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Development of a liquid scintillator–based active interrogation system for LEU fuel assemblies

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Publication date2013
Host publicationAdvancements in Nuclear Instrumentation Measurement Methods and their Applications (ANIMMA), 2013 3rd International Conference on
Place of PublicationPiscataway, N.J.
PublisherIEEE
Pages1-4
Number of pages4
ISBN (Print)9781479910465
<mark>Original language</mark>English
Event2013 3rd International Conference on Advancements in Nuclear Instrumentation Measurement Methods and their Applications (ANIMMA) - Marseille, France
Duration: 23/06/201327/06/2013

Conference

Conference2013 3rd International Conference on Advancements in Nuclear Instrumentation Measurement Methods and their Applications (ANIMMA)
Country/TerritoryFrance
CityMarseille
Period23/06/1327/06/13

Conference

Conference2013 3rd International Conference on Advancements in Nuclear Instrumentation Measurement Methods and their Applications (ANIMMA)
Country/TerritoryFrance
CityMarseille
Period23/06/1327/06/13

Abstract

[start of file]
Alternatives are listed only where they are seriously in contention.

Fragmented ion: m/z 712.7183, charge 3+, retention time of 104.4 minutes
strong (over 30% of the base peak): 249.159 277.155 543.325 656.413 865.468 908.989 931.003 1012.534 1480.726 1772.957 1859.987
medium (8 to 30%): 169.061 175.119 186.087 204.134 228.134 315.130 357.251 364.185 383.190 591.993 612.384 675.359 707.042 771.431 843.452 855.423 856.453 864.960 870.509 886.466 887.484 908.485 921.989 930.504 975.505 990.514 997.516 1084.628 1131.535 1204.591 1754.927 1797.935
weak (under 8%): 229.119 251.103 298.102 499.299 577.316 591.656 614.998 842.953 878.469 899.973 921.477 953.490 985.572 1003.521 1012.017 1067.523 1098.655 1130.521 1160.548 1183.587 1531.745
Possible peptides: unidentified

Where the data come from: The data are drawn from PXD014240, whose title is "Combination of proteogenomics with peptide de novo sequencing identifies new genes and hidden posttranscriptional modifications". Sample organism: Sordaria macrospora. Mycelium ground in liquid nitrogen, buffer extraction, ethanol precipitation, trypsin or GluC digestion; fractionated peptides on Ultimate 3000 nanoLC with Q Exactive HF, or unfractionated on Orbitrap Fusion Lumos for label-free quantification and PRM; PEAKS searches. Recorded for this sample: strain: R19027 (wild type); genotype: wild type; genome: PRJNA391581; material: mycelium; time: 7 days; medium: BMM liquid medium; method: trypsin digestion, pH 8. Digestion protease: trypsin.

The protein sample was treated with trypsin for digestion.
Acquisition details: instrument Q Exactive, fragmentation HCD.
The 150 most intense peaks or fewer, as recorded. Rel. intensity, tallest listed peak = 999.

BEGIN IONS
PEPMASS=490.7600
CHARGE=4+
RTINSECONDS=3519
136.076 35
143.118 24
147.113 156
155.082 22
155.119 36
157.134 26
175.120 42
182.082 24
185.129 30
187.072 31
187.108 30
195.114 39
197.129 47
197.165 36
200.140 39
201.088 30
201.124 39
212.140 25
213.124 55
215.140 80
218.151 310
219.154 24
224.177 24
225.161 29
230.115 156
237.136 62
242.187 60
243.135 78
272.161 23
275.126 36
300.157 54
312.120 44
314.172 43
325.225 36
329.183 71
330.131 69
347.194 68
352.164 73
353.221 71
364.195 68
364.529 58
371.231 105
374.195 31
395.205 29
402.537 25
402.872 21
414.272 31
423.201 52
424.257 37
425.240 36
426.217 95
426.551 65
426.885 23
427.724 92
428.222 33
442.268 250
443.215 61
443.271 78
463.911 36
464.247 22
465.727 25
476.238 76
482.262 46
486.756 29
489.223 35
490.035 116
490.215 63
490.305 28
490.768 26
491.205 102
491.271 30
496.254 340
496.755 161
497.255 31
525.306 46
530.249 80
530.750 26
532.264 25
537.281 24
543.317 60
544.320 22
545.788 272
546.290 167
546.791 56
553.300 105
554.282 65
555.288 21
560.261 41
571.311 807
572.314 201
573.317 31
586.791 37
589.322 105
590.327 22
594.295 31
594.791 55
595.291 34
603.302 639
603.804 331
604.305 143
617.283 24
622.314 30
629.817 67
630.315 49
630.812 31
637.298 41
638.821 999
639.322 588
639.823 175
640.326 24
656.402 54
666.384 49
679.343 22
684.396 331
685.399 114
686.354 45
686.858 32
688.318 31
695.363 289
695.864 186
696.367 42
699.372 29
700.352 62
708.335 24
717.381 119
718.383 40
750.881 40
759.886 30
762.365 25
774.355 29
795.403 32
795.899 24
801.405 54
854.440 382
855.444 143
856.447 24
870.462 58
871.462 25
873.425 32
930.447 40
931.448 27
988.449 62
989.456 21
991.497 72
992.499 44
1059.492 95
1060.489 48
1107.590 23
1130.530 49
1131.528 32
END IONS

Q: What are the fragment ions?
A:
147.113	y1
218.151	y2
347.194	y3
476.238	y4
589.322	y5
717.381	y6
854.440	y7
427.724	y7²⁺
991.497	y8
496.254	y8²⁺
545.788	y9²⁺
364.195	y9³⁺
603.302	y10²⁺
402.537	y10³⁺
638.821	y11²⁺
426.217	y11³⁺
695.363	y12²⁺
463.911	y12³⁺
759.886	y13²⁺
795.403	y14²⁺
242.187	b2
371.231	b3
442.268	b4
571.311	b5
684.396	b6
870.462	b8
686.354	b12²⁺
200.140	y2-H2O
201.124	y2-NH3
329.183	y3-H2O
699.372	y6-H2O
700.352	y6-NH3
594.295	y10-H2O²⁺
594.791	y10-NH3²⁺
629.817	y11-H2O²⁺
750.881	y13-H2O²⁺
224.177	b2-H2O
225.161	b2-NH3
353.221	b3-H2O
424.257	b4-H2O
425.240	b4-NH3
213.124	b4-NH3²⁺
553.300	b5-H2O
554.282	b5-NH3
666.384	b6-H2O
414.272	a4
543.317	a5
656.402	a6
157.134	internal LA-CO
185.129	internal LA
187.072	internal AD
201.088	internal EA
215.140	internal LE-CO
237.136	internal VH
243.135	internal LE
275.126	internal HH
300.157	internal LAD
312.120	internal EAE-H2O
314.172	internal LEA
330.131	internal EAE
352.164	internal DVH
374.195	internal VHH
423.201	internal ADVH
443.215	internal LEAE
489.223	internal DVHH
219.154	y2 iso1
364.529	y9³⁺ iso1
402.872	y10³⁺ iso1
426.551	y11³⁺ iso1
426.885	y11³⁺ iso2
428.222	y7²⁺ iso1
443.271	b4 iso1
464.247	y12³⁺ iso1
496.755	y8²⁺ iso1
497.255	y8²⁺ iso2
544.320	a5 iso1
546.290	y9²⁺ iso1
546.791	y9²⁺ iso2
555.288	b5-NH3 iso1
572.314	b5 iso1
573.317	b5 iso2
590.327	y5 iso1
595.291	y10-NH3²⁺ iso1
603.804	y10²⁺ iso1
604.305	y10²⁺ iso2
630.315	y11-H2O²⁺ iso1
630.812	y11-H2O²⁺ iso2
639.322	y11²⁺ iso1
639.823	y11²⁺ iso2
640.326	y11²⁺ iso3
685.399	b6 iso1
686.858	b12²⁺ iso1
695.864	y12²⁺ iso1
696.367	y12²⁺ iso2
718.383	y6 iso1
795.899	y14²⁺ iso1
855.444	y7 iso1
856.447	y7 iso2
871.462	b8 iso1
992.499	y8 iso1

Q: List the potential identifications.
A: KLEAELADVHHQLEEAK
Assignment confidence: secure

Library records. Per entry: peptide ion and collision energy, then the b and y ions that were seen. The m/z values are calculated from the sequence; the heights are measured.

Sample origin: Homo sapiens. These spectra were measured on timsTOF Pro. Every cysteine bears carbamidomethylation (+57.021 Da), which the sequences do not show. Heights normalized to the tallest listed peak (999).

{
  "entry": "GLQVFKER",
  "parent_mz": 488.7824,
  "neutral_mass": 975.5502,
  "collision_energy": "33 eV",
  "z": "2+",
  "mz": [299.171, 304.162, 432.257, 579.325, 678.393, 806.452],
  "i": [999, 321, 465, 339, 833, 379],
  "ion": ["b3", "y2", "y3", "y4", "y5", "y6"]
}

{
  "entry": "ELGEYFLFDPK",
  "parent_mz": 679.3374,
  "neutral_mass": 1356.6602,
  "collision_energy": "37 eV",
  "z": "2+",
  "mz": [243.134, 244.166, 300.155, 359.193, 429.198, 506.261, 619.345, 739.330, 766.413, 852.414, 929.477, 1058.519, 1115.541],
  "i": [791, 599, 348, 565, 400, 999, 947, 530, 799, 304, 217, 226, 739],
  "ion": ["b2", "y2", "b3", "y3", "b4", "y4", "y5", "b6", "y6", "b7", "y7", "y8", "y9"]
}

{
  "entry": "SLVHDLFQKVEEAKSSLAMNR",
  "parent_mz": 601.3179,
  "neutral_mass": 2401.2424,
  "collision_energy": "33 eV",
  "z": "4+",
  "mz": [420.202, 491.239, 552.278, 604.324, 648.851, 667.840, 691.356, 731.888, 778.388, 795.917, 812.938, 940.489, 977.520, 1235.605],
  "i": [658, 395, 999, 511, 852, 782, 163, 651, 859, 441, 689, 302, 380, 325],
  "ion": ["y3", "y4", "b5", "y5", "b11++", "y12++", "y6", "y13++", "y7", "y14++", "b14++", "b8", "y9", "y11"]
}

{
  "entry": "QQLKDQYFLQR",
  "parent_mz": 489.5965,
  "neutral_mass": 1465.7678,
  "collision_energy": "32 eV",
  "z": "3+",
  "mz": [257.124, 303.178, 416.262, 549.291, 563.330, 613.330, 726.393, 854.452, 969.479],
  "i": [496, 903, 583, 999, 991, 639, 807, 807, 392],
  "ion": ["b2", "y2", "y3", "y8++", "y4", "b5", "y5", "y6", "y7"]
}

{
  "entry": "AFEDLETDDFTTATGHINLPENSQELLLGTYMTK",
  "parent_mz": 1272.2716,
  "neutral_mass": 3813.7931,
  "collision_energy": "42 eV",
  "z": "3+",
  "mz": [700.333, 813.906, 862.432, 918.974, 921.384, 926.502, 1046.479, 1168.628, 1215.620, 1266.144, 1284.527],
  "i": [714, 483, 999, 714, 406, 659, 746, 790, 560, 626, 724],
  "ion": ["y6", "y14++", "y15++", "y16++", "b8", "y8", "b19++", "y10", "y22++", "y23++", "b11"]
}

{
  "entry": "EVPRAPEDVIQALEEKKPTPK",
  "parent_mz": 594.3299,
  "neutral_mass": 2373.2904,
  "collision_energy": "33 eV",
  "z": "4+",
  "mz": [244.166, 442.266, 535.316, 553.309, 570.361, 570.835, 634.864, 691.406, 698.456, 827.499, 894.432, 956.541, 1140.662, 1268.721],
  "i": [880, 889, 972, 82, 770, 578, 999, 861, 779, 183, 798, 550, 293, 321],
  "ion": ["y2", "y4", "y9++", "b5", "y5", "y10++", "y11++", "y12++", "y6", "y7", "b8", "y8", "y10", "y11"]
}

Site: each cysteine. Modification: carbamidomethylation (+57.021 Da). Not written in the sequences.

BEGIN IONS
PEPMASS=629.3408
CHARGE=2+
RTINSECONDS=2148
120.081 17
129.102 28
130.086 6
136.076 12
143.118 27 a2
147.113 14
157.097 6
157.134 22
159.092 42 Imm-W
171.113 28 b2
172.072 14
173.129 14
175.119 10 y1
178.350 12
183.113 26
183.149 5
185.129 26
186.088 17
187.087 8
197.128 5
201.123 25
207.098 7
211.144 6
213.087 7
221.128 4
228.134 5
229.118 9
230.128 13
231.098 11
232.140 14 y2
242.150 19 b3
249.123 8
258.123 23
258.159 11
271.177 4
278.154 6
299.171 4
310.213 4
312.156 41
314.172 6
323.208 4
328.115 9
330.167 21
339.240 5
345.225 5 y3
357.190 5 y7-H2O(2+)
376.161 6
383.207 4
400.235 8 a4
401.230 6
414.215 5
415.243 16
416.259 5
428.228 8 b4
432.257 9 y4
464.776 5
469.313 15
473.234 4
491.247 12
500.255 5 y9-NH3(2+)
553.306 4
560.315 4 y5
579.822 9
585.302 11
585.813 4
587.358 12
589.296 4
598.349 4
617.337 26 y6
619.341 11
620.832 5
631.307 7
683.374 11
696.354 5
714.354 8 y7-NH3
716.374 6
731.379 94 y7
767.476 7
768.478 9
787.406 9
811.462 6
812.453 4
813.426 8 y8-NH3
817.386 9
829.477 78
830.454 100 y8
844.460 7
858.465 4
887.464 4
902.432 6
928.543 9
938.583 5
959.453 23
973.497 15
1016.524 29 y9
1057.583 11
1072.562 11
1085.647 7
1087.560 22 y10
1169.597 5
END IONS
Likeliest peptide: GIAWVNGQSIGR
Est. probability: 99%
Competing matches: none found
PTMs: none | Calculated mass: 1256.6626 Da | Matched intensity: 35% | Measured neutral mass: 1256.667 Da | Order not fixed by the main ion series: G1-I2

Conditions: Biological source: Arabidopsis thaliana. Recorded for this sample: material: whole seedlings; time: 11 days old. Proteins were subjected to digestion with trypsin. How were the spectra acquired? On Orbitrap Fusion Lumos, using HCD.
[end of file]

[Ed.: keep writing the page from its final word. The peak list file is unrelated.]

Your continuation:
The IAEA, in collaboration with the Joint Research Center (Ispra, IT) and Hybrid Instruments (Lancaster, UK), has developed a full scale, liquid scintillator-based active interrogation system to determine uranium (U) mass in fresh fuel assemblies. The system implements an array of moderate volume (~1000ml) liquid scintillator detectors, a multichannel pulse shape discrimination (PSD) system, and a high-speed data acquisition and signal processing system to assess the U content of fresh fuel assemblies. Extensive MCNPX-PoliMi modelling has been carried out to refine the system design and optimize the detector performance. These measurements, traditionally performed with 3He-based assay systems (e.g., Uranium Neutron Coincidence Collar [UNCL], Active Well Coincidence Collar [AWCC]), can now be performed with higher precision in a fraction of the acquisition time. The system uses a high-flashpoint, non-hazardous scintillating fluid (EJ309) enabling their use in commercial nuclear facilities and achieves significantly enhanced performance and capabilities through the combination of extremely short gate times, adjustable energy detection threshold, real-time PSD electronics, and high-speed, FPGA-based data acquisition. Given the possible applications, this technology is also an excellent candidate for the replacement of select 3He-based systems. Comparisons to existing 3He-based active interrogation systems are presented where possible to provide a baseline performance reference. This paper will describe the laboratory experiments and associated modelling activities undertaken to develop and initially test the prototype detection system.